Controversial church sues Rutherford County DSS

A Rutherford County church known for its controversial use of “blasting prayer” has sued the county Department of Social Services, alleging violation of its freedom of religion.

Word of Faith Fellowship
The Word of Faith Fellowship is an abusive church. Its teachings and practices fall so far outside those of normal, Biblical Christianity, that this church should be considered a cult of Christianity

The lawsuit, filed Dec. 5 in U.S. District Court by lawyers for Spindale-based Word of Faith Fellowship, accuses Rutherford DSS of unconstitutional harassment of church members. It says that harassment results “from defendants’ disapproval of, dislike for and class-based animus towards plaintiffs’ lawful religious beliefs and practices.”

The lawsuit lists as plaintiffs 19 adults who are Word of Faith members and parents of 25 children ranging in age from 2 to 17.

At the heart of the controversy are two church practices and their application to children. One is “strong” or “blasting” prayer, a high-volume form of prayer that Word of Faith members say is based on numerous biblical references.

Former church members have described blasting as a practice in which church members stand in a circle around an individual while praying loudly in an effort to drive demonic spirits from the subject.

The other is “discipleship,” in which church members and children spend time in isolation, praying, reading Scriptures and listening to tapes of religious teachings.

Critics of the church and its practices argue that blasting prayer is a form of abuse and that discipleship training involves isolating children from friends and family.

The lawsuit seeks unspecified damages and an order declaring that blasting prayer and discipleship are religious practices that are protected from government interference and do not constitute abuse.

It also asks a federal judge to order DSS to cease all investigations based on allegations of strong prayer and discipleship and to conclude within 30 days all other open investigations of Word of Faith members.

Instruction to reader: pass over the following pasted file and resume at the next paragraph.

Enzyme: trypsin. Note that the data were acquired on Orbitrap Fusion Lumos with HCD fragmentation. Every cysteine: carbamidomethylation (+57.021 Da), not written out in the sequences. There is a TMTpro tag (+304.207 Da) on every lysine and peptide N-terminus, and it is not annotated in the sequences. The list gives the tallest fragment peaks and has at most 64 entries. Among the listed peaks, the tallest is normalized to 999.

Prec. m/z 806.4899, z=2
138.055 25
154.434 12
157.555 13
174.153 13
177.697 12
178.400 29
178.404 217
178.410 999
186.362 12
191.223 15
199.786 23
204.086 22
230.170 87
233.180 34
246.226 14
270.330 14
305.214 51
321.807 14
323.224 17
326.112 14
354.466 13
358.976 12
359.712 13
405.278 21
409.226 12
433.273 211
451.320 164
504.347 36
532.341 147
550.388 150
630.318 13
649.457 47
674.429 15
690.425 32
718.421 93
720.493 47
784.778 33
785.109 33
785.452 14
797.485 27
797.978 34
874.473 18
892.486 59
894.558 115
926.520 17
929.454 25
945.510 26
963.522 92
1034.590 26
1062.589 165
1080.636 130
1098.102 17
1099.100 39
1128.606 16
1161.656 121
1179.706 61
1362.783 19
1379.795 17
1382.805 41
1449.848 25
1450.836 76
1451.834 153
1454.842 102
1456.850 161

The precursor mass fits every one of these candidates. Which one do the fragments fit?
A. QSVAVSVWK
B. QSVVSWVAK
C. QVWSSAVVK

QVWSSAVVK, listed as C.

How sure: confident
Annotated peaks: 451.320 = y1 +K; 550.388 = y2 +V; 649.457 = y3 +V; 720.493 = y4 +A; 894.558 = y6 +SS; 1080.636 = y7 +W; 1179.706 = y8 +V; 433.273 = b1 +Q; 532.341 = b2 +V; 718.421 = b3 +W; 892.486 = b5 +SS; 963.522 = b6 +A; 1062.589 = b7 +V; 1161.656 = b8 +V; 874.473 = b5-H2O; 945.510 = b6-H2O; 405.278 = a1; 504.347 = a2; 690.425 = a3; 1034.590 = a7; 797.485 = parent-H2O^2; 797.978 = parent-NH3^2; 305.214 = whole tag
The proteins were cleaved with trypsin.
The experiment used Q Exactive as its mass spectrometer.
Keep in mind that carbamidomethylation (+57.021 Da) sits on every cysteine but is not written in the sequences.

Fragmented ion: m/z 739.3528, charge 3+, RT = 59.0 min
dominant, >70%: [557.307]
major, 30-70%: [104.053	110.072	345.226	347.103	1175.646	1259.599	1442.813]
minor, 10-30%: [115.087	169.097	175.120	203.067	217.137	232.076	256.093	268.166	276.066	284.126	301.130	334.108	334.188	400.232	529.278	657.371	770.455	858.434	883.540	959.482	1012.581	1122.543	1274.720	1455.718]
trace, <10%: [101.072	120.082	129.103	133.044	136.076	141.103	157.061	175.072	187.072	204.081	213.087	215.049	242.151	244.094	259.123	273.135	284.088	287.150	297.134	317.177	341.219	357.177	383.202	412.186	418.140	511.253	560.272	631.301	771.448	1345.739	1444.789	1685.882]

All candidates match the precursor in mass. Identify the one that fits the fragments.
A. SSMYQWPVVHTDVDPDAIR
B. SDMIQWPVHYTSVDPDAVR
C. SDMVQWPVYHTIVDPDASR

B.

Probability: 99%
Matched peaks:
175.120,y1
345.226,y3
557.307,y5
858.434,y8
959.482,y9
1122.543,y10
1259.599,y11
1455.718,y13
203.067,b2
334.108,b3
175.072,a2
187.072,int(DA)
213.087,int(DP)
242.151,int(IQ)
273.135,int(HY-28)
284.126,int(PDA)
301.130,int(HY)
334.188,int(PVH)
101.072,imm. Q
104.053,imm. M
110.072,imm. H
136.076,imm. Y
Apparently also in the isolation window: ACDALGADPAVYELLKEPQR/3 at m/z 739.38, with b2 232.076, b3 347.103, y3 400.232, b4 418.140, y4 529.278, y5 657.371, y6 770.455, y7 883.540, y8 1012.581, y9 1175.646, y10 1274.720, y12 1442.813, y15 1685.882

In addition to the department, the lawsuit names as defendants county DSS director John Carroll, child protective services supervisor Lynn Hoppes and caseworker Melanie Taylor Hunt, as well as Steve Wright, chairman of the Rutherford Board of Social Services.

Carroll did not return a call Wednesday seeking comment, nor did Brad Greenway, a Spindale lawyer who has represented the Rutherford DSS in past court cases.

The lawsuit says the defendants have conspired with members of the community, former church members and people involved in the “so-called ‘anti-cult‘ movement” to deprive church members of their rights.

By trying to limit the teaching and prayer in which Word of Faith members may engage, the lawsuit says, the county DSS has “unconstitutionally attempted to regulate plaintiffs’ speech and association.”

The lawsuit claims that since late last year, the Rutherford DSS has opened 15 investigations against Word of Faith members and the church’s nursery but has failed to substantiate any allegations. All but two of the investigations remain open, the lawsuit said.

It also accuses DSS of failing to screen false accusations made against Word of Faith by former members who are under the control of an anti-cult movement – “which itself often is driven by religious fundamentalism,” according to the lawsuit.

The court document charges that DSS caseworker Hunt told the parents of Joveille Clark, who was then 17, earlier this year that her agency intended to take all Word of Faith children into DSS custody and to “lock up and close” and “padlock” the church.

The lawsuit alleges that several young children of church members have been so traumatized by questioning and threats by DSS workers that they required professional counseling.

And it claims that the Rutherford DSS repeatedly has violated the state of North Carolina’s own rules about how to conduct abuse and neglect investigations.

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Associated Press, USA
Dec. 10, 2003
Tim Whitmire

Religion News Blog posted this on Thursday December 11, 2003.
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